Summary: The Old and the New Testaments confirm that God’s love knows no boundaries as proven by the Incarnation we celebrate this Advent season.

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November 29, 2008 – Advent 1 – “Hope is Coming”

Isaiah 9:6-7; Luke 1:26-38

Christmas holds a place in each of our hearts. In our culture it’s a time when family, or family and faith converge. Even those for whom the season we’re approaching holds mixed feelings or painful feelings, it’s rare that Christmas is a time empty of meaning.

It is, instead, a time where children hope and parents wait and light becomes colourful and snow covers what once bloomed, yet always with the anticipation of a new day, a spring time not too many months away.

Our first Scripture passage today from Isaiah tells us of an ancient, distant foretelling of that first Christmas.

Our second passage tells us of a foretelling of the first Christmas, one received by Mary, much closer, of course, to the actual event of Christmas, which we know as the Incarnation…God becoming flesh. Let’s first read the passage from Isaiah.

[Reader 1] Isaiah 9:6 For to us a child is born, to us a son is given, and the government will be on his shoulders. And he will be called Wonderful Counselor, Mighty God, Everlasting Father, Prince of Peace. 7 Of the increase of his government and peace there will be no end. He will reign on David’s throne and over his kingdom, establishing and upholding it with justice and righteousness from that time on and forever. The zeal of the LORD Almighty will accomplish this.

The Isaiah passage falls within the Old Testament, which is the story of God’s creative bringing-into-being of humanity…the story of humanity’s willful denial of the One who made it…and the story of God’s ceaseless effort to reclaim for Himself those who denied Him.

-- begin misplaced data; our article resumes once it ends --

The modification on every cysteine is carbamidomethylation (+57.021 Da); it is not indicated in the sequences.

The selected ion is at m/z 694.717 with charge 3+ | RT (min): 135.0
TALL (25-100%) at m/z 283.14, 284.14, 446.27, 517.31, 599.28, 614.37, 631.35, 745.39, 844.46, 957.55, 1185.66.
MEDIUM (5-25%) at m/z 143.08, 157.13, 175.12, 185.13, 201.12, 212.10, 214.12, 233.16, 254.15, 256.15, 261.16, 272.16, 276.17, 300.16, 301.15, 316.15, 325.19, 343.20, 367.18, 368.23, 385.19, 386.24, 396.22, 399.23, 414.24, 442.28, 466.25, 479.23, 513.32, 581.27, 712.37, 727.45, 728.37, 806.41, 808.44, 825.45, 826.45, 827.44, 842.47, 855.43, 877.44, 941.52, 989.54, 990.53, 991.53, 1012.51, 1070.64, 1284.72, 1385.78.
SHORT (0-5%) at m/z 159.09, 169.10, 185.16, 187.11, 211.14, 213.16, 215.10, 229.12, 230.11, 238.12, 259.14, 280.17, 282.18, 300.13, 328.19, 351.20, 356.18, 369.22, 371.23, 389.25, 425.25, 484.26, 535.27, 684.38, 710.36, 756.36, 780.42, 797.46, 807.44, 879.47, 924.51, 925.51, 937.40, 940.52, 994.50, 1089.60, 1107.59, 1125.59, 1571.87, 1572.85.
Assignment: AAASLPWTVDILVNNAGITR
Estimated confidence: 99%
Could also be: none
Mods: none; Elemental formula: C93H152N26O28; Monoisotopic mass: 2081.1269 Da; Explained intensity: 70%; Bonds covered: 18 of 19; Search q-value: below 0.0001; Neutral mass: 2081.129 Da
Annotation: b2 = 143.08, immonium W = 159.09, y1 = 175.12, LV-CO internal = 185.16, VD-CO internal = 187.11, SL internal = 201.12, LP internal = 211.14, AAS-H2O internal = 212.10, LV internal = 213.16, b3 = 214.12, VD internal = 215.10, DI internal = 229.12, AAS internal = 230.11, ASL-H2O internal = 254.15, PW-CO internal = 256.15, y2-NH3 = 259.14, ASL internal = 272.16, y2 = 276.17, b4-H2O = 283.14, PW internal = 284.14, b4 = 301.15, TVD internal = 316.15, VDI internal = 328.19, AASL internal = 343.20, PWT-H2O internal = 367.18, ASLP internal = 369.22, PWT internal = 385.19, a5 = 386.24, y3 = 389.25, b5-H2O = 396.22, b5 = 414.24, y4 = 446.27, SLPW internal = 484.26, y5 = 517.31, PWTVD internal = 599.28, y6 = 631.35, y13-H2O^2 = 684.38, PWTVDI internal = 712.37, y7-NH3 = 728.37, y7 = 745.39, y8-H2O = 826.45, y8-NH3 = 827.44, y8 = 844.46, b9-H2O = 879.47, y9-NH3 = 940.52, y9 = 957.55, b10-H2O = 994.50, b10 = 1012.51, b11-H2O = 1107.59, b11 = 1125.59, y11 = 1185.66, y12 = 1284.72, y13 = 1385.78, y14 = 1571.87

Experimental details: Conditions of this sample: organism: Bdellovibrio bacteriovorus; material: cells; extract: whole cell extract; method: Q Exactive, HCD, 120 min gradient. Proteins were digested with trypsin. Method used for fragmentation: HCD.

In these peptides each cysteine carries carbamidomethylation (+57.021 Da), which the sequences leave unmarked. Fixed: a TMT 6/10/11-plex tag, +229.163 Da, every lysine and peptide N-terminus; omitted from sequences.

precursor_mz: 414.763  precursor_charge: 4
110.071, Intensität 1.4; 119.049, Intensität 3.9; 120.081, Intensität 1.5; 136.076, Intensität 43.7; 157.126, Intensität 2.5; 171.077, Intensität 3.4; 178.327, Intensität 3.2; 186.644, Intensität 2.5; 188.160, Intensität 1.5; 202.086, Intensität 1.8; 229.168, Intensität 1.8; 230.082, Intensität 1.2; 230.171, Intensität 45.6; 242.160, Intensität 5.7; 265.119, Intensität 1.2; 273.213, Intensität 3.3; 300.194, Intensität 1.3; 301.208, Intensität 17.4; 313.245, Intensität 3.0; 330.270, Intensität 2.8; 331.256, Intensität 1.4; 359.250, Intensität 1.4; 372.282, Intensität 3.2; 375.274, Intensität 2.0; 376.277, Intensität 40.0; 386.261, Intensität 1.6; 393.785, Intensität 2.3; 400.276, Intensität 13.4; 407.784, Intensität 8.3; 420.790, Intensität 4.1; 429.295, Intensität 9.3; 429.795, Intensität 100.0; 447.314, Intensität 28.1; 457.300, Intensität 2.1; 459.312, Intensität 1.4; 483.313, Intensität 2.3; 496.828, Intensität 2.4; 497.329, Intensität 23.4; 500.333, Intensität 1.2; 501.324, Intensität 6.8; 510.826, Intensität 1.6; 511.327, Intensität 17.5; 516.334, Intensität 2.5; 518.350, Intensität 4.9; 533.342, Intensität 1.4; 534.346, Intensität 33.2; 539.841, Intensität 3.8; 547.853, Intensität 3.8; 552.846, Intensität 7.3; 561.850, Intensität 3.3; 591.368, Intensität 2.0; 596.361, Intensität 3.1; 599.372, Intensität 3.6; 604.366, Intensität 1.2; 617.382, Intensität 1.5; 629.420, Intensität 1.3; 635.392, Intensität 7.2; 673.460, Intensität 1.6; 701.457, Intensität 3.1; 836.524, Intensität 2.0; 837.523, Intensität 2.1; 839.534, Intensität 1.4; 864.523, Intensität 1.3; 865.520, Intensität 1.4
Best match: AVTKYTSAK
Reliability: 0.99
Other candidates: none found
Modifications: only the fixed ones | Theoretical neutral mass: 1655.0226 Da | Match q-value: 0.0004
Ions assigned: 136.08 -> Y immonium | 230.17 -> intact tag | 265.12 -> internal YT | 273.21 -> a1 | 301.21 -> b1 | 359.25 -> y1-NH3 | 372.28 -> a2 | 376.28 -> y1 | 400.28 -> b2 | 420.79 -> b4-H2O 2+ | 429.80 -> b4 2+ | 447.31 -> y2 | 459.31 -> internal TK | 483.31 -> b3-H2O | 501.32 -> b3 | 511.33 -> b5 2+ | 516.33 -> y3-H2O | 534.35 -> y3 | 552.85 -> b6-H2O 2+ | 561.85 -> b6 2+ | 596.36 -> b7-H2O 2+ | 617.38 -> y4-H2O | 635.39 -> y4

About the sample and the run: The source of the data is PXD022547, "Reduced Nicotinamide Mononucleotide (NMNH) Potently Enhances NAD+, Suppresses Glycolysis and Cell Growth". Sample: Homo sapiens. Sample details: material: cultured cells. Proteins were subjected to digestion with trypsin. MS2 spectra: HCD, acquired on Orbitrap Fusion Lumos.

It falls within the story of ancient Israel, a people to whom the One true God had revealed Himself as One, and not many (as in every other religion that existed at the time).

And yet this passage proclaims that: “To us a child is born, to us a son is given, and the government will be on his shoulders. And he will be called Wonderful Counselor, Mighty God, Everlasting Father, Prince of Peace.

Written 700 years before the time of our second reading, before the time of Christ, this passage begs a response from us as it did ancient Israel.

And that response depends on where we stand right now, today. If we believe in one God, as did ancient Israel, then we’re thrown into a mystery.

How, when the world we know was made and is sustained by One God, how can it be that a child is born, a son given upon whose shoulders the government…order, justice…will be placed?

How can this child, this Son, be called the Mighty God? The Everlasting Father? We understand that there is one God…but then the Scriptures tell us He is to have a Son.

And if we do not believe in one God; if we either deny the existence of our Creator or assume a host of gods…this passage still draws from us a response.

For polytheists among us, we’re told that this Son will be the Mighty God, Everlasting Father. This pretty much discounts the possibility or relevance of other gods, for they are swallowed up, should they exist, into the majesty and magnificence of this One. This One and only Son.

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